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Chris "Bah Humbug" Stroop @C_Stroop
, 19 tweets, 6 min read Read on Twitter
I’m finally reading Pure by @LindaKayKlein, and I’ve decided to tweet a thread of quotes and observations over however long it takes me to finish. I’ve just started, and I’m already impressed by the prose and the insights.

#Exvangelical #PurityCulture #EmptyThePews #ChurchToo
On page 3, Klein brilliantly links Freud’s concept of the taboo to the evangelical understanding of a stumbling block. Freud: “A person may become permanently or temporarily taboo” if this person incites “forbidden desires of others” and awakens “the ambivalent conflict in them.”

“After all, my sexual energy, sometimes off-color humor, and the ‘50s pinup va-va-voom of the hips I’d recently acquired were already worrying some in my community.”

“I was taboo—guarded and guarded against—long before I had ever done anything ‘wrong.’”

She was sixteen.
Klein says she already noticed and chafed at the objectification of women inherent in the evangelical understanding of the term “stumbling block” in junior high. Notes boys got to take shirts off for a carwash, but “it was me who got reprimanded for having my shirt sprayed.”
“By the time I was in high school, I had been ‘talked to’ about how I dressed and acted so many times that my annoyance was beginning to turn to anxiety. It began to feel like it didn’t matter what I did or wore; it was me that was bad.” @LindaKayKlein, Pure, page 4.
Page 7: She’s rejected evangelicalism, in her 20s, but “Thr closer I got to losing my virginity, the more likely it was that the word slut would run through my mind on ticker tape. Eventually, I’d find myself in a tearful heap in the corner of my boyfriend’s dorm room bed.”
This is applicable to so many aspects of the cruel indoctrination children are subjected to in evangelicalism. For example, it took me well over a decade after I stopped believing in hell to (mostly) stop being afraid of it. On that indoctrination see:…
Klein: “Eventually, I’d walk to the local drugstore and buy a pregnancy test. I was still a virgin, but taking the test was the only way I could steady my breathing.

“Until the next time.”
Klein describes talking to old friends, finding them similarly traumatized, and how she set out to study the phenomenon. Lists off many horrible metaphors used in abstinence only #FakeSexEd, noting how many of them portray women’s sexuality as food for someone else’s consumption.
Klein: “Though the shaming language is embedded into sexuality for both boys and girls, it is especially intense and embodied when delivered to girls. In fact, the only one of the... metaphors that I have personally heard applied to both males and females is the tape metaphor.”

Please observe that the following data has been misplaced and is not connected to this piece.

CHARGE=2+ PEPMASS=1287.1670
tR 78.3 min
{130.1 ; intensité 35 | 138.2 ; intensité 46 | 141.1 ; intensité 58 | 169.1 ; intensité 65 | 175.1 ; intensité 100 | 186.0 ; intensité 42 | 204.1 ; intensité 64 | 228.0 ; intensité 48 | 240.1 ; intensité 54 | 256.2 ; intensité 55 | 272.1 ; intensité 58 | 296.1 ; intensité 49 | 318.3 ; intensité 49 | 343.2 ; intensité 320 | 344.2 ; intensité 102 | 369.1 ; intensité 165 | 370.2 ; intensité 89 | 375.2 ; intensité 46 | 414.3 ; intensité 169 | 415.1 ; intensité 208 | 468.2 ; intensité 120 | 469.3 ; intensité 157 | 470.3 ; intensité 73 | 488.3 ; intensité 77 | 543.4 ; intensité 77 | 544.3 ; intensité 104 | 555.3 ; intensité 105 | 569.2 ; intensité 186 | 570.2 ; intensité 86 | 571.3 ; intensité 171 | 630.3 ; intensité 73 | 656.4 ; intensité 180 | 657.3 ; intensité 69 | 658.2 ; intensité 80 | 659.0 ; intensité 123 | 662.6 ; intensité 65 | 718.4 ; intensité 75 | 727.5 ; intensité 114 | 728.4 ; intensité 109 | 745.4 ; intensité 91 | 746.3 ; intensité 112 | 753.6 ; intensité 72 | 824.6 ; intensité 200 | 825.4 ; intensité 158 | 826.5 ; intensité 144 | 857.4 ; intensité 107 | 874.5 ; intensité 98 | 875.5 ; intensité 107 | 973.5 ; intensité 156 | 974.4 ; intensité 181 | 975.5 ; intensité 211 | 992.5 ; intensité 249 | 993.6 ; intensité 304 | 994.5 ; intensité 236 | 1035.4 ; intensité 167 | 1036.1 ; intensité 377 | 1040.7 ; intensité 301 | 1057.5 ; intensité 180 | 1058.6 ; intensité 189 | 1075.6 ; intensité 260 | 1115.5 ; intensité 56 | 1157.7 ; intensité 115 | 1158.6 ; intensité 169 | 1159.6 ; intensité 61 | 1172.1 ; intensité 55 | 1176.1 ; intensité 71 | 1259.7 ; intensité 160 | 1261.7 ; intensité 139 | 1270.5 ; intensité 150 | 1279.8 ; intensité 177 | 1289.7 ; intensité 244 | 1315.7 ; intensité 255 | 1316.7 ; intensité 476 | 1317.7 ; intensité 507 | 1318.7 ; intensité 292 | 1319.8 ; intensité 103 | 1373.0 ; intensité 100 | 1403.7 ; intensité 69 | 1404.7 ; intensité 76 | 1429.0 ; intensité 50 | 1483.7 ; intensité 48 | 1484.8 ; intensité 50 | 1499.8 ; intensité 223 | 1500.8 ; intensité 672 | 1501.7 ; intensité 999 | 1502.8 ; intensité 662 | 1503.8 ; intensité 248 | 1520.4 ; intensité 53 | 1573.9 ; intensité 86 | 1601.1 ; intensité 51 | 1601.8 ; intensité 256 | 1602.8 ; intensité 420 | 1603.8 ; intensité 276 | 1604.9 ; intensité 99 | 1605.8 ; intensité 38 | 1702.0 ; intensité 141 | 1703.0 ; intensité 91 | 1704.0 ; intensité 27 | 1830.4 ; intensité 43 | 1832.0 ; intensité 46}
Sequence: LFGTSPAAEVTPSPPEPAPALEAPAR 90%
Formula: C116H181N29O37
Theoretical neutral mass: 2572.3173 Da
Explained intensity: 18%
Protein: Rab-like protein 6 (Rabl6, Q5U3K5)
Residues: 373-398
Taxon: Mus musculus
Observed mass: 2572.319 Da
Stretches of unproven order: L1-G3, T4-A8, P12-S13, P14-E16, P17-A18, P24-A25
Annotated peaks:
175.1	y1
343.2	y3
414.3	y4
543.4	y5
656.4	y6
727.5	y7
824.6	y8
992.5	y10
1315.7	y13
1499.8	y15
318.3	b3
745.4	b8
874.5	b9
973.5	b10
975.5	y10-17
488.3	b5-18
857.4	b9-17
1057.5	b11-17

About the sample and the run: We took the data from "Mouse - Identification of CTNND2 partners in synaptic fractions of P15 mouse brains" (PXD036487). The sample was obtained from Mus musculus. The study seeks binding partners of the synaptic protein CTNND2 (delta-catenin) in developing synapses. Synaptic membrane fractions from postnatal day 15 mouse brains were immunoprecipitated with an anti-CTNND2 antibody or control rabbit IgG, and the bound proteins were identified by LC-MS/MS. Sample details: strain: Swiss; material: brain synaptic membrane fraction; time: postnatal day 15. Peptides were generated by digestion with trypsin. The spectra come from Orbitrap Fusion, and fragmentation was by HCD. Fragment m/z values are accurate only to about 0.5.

The idea here is that things meant for bonding get less sticky if you stick them and unstick them to things over and over again. I got a variation of this in sixth grade in a program that is still around in Indiana, and that infiltrates public schools:

Pages 16-17 discuss incidents of shaming as a type of small trauma that adds up over time, being kept in bodies and triggering PTSD like symptoms.

There’s a mention of how some people get triggered just by entering churches.
I feel very uncomfortable in evangelical churches myself, and have a history of being triggered to varying degrees by aspects of church services, like familiar hymns or worship choruses. I generally cry at Christmas Eve services (and not for good reasons, whether those may be).
18-20, ways of defining evangelicalism. It’s a subculture with powerful institutions. Klein: “People’s beliefs about your salvation sometimes depends on institutional leaders’ assessments on things that many would argue have nothing to do with religion, like who you vote for.”
Also Klein, page 20: “Within all of this diversity, the sexual purity message is one of the most consistent elements of the evangelical subculture.”

I’m pretty sure that the “diversity” in question is mostly superficial for at least about 75-80% of evangelicals.
Page 22. Federal funding for abstinence only #FakeSexEd started under Reagan. Bill Clinton ramped it up. George W. Bush ramped it up some more.
Obama cut funding but Trump has increased. Klein says evangelical leaders are not as enthusiastic about it as they used to be, but adon’t know what to replace it with. Is she right? I can’t help suspecting even if she is, there will only be “rebranding,” not substantive change.
There is no such thing as kinder, gentler culture wars or kinder, gentler purity culture. There is no conceivable abstinence only #FakeSexEd program that could ever transcend shame and #ChristianAltFacts. They are its only underpinnings. Science and humaneness are not on its side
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